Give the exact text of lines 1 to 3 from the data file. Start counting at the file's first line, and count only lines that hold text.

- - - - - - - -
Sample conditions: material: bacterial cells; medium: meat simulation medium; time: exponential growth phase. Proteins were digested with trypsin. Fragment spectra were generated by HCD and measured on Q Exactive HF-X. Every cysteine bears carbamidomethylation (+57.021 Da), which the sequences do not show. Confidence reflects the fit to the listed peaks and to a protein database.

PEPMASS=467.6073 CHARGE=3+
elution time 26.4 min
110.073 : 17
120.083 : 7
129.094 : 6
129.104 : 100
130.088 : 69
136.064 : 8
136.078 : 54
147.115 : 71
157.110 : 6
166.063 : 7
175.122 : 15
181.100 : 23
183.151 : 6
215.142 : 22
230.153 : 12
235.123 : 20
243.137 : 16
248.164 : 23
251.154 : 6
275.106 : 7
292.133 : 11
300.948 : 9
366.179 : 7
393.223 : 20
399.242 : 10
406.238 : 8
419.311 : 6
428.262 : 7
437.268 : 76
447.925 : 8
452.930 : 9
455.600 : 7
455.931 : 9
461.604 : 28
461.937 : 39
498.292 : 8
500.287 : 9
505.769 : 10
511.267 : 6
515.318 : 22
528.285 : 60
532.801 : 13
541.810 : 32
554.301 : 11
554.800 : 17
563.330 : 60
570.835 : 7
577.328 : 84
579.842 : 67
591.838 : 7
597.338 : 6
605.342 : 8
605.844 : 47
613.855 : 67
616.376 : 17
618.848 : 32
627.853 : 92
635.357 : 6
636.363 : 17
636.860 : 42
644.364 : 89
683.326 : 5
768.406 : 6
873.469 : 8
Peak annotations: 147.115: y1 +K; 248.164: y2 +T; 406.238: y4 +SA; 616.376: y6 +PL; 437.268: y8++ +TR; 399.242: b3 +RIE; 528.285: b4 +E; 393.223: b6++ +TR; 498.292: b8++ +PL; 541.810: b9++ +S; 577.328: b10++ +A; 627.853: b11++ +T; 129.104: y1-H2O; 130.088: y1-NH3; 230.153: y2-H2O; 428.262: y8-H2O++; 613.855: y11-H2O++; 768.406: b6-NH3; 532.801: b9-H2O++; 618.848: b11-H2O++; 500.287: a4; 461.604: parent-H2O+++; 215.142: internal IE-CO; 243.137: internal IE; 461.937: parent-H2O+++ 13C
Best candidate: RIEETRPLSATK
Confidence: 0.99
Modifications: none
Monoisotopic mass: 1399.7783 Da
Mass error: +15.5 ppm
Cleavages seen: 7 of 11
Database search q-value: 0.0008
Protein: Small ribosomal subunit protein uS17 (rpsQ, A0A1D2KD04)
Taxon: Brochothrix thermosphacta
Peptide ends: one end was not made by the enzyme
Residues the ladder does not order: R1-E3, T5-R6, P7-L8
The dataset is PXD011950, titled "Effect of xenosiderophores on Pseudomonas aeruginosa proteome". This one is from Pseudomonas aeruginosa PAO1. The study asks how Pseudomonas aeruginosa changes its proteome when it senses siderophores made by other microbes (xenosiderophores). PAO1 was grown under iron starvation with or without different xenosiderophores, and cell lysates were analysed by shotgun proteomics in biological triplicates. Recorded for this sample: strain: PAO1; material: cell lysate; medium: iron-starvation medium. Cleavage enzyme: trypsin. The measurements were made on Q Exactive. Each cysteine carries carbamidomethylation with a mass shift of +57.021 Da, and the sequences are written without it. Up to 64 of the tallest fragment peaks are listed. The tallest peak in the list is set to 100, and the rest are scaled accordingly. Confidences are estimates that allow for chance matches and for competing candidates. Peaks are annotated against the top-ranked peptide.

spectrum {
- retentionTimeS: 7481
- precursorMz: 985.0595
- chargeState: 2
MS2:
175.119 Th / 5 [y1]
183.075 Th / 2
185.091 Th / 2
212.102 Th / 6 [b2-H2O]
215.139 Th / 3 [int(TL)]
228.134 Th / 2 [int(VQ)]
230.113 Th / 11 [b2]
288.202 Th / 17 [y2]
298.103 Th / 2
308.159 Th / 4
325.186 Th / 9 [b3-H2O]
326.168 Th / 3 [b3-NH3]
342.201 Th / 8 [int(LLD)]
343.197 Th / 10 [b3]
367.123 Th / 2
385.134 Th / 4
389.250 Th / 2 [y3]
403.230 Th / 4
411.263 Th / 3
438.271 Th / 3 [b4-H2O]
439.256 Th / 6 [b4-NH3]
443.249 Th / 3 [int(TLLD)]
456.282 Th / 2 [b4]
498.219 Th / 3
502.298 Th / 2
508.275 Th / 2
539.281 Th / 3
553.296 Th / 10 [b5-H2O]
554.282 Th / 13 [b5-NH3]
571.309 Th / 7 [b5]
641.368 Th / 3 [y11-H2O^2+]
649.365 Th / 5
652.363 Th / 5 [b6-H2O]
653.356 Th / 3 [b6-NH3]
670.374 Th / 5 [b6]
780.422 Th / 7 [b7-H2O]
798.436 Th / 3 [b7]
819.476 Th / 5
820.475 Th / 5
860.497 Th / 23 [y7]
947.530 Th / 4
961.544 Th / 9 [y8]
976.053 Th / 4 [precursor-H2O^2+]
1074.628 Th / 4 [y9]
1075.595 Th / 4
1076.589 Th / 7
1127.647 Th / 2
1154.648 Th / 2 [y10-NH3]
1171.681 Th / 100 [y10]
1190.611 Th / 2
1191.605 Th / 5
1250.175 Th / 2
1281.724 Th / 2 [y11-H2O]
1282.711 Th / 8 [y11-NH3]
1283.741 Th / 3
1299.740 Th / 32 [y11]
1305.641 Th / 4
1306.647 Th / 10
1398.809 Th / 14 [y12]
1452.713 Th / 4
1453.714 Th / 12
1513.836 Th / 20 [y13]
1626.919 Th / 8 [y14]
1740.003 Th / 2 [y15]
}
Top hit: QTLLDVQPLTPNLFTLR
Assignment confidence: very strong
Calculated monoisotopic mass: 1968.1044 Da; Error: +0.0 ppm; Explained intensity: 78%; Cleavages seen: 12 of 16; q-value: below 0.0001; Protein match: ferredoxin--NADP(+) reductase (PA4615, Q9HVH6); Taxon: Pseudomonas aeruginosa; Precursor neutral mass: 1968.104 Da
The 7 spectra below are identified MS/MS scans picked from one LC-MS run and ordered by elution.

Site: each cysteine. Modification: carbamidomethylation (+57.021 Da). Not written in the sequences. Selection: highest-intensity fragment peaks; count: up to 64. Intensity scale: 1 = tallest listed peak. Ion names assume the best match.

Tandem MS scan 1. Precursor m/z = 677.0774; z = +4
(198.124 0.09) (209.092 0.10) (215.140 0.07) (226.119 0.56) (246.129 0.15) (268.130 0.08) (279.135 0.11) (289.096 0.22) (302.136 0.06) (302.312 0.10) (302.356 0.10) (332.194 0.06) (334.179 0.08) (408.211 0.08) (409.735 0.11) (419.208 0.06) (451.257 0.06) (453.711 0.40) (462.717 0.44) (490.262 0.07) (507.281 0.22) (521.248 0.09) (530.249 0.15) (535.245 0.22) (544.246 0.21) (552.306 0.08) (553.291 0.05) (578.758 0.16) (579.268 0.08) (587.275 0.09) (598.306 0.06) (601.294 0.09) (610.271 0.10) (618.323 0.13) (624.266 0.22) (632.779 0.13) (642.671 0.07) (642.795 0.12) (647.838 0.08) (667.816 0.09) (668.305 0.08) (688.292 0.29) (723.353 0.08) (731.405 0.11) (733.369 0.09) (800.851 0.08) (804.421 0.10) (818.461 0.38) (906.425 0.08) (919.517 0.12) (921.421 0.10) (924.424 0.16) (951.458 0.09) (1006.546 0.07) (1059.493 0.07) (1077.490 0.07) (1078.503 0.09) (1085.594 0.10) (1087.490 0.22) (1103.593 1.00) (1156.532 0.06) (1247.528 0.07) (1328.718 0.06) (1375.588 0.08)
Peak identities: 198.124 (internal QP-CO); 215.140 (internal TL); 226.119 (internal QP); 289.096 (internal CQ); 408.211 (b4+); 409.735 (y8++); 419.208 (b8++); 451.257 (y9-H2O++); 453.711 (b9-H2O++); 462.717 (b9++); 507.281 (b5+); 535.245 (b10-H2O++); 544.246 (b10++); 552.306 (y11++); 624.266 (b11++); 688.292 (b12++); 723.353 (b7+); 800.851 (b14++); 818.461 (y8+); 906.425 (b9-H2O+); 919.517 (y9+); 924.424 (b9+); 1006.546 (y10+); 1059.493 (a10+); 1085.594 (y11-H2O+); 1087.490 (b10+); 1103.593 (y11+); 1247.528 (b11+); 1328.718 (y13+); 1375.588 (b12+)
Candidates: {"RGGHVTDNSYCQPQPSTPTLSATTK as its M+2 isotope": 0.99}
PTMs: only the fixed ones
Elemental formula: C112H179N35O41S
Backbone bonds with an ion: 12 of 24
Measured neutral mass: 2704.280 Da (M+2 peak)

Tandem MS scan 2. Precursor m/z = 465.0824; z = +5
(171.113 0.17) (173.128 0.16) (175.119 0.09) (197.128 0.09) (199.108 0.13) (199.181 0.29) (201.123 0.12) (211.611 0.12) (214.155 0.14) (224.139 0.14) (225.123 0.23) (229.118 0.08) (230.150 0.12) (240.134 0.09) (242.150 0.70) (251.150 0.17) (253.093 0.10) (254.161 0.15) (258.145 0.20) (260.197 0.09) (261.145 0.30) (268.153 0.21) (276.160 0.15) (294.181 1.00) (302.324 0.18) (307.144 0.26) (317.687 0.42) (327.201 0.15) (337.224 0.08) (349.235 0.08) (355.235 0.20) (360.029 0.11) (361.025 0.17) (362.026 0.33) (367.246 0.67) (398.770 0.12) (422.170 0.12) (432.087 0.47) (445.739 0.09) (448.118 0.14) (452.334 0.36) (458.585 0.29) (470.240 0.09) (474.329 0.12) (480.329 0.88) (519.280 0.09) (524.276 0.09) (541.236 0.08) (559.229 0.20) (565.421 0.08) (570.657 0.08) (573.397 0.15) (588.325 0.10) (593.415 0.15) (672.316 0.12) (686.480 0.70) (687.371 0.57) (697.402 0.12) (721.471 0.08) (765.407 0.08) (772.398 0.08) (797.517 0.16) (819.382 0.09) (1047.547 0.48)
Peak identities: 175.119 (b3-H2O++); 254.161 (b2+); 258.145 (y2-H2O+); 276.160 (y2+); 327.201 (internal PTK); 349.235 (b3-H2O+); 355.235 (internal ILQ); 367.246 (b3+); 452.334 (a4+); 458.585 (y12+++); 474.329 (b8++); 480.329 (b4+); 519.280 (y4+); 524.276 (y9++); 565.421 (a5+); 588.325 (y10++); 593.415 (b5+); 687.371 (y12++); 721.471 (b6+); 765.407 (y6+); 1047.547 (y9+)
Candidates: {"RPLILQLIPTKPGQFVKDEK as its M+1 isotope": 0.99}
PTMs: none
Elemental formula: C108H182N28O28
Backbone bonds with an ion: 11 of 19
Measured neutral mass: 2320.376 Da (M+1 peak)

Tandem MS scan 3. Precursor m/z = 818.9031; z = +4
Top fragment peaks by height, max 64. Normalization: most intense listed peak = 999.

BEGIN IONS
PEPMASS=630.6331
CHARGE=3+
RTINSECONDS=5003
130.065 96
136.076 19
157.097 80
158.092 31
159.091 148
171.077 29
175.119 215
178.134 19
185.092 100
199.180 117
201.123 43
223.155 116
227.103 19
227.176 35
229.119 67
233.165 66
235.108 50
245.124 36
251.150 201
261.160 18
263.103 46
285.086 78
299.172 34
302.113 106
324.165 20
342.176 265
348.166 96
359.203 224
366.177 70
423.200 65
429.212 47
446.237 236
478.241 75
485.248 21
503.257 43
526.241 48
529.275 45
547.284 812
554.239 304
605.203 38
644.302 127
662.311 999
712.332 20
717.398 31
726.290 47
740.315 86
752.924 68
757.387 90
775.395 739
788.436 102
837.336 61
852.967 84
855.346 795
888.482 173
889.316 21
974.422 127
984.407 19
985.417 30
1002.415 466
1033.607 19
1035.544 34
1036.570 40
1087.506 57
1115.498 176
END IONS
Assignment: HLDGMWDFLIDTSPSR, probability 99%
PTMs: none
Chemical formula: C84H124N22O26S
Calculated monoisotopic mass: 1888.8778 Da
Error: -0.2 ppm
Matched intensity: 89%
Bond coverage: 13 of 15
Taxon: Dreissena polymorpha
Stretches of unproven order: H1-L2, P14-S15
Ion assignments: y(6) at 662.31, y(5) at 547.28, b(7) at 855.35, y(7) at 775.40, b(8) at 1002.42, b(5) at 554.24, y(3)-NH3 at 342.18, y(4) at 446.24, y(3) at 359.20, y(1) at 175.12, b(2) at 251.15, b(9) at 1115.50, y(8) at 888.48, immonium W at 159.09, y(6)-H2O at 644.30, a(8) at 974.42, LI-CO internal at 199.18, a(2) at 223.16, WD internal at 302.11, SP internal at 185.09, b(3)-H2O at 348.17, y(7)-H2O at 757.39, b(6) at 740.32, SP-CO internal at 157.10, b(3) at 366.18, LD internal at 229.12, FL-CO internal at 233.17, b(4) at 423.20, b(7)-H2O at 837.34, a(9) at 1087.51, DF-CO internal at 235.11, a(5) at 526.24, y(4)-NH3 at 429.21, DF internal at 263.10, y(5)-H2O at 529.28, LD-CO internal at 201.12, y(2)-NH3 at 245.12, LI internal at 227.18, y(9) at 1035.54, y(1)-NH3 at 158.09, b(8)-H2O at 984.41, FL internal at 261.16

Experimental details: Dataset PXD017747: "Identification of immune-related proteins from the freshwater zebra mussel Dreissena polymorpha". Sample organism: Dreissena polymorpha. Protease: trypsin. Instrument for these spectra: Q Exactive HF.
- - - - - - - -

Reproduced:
Sample conditions: material: bacterial cells; medium: meat simulation medium; time: exponential growth phase. Proteins were digested with trypsin. Fragment spectra were generated by HCD and measured on Q Exactive HF-X. Every cysteine bears carbamidomethylation (+57.021 Da), which the sequences do not show. Confidence reflects the fit to the listed peaks and to a protein database.

PEPMASS=467.6073 CHARGE=3+
elution time 26.4 min